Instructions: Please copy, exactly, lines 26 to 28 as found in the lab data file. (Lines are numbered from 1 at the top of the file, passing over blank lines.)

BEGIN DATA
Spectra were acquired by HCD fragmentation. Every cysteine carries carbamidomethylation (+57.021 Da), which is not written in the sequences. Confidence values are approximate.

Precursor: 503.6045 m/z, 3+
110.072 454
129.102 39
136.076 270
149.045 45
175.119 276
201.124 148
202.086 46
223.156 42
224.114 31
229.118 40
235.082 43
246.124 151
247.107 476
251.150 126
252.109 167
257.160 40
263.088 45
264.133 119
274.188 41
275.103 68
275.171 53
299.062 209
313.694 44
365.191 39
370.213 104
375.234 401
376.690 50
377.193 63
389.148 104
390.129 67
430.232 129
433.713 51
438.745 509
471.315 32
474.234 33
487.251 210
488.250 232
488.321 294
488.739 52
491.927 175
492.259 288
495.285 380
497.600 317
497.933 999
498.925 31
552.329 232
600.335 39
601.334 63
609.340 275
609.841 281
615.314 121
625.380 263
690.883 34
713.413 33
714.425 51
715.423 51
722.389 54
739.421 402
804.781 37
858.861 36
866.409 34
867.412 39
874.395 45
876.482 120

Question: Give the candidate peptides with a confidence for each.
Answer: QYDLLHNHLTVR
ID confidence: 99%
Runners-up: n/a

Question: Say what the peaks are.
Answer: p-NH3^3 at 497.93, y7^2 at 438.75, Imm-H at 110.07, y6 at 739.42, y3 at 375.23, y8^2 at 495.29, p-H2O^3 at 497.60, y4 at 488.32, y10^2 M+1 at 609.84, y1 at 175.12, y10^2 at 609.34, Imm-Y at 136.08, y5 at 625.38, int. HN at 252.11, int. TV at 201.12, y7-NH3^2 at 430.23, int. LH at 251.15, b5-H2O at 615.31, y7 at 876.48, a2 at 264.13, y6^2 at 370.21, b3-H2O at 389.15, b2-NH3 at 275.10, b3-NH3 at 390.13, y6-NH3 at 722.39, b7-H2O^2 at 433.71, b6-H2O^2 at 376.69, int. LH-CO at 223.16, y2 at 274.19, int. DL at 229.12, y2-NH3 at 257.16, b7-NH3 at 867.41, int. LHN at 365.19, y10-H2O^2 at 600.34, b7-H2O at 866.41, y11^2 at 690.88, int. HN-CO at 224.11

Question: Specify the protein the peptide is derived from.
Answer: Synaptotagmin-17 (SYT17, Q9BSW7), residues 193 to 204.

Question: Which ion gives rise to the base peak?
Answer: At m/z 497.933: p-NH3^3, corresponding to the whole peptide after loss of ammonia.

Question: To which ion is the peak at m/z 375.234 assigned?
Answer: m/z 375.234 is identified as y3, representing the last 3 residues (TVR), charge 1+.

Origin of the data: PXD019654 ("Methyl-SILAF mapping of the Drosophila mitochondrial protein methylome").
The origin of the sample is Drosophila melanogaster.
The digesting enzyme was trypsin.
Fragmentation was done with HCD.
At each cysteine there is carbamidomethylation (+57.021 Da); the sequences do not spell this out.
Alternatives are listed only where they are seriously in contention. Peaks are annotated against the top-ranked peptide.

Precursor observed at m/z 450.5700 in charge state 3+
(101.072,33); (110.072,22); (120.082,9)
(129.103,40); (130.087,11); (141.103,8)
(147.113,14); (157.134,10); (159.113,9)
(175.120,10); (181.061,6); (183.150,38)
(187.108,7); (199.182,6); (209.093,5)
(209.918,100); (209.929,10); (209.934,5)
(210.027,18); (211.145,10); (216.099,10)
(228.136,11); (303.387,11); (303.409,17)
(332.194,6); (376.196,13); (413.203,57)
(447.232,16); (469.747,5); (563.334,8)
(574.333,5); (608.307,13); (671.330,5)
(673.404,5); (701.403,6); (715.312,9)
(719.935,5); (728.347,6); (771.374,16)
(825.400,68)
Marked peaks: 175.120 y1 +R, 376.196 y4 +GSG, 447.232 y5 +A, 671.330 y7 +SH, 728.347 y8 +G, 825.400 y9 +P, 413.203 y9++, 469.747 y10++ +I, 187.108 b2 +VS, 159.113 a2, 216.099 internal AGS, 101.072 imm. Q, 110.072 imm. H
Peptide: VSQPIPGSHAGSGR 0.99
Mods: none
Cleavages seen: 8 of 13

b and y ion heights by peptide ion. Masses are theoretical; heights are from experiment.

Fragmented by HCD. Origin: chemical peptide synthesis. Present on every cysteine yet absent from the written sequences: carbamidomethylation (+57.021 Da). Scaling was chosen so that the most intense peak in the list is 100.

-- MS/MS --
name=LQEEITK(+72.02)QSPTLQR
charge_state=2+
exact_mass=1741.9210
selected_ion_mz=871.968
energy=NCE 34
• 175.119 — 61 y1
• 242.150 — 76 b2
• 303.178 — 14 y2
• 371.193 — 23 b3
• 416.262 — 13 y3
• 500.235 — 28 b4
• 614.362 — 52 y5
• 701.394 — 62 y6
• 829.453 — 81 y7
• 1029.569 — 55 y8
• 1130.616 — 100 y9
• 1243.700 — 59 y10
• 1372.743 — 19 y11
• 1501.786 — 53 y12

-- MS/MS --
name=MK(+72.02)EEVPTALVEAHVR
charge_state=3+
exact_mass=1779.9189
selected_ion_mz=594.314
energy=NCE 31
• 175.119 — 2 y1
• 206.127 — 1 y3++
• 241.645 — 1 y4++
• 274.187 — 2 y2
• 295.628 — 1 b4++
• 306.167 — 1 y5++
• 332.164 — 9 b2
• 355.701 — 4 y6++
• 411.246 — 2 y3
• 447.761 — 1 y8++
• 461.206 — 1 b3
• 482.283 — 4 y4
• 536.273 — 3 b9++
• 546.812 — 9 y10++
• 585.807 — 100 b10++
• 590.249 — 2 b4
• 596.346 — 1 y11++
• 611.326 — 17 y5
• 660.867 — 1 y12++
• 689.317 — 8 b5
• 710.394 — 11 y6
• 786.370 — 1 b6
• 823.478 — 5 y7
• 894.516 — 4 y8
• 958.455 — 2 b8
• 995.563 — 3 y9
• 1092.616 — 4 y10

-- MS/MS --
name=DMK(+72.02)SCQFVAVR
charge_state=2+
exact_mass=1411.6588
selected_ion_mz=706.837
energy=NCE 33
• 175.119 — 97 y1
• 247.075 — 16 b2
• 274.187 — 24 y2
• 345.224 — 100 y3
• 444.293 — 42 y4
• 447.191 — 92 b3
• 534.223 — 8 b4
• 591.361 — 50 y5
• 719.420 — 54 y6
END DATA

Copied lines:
365.191 39
370.213 104
375.234 401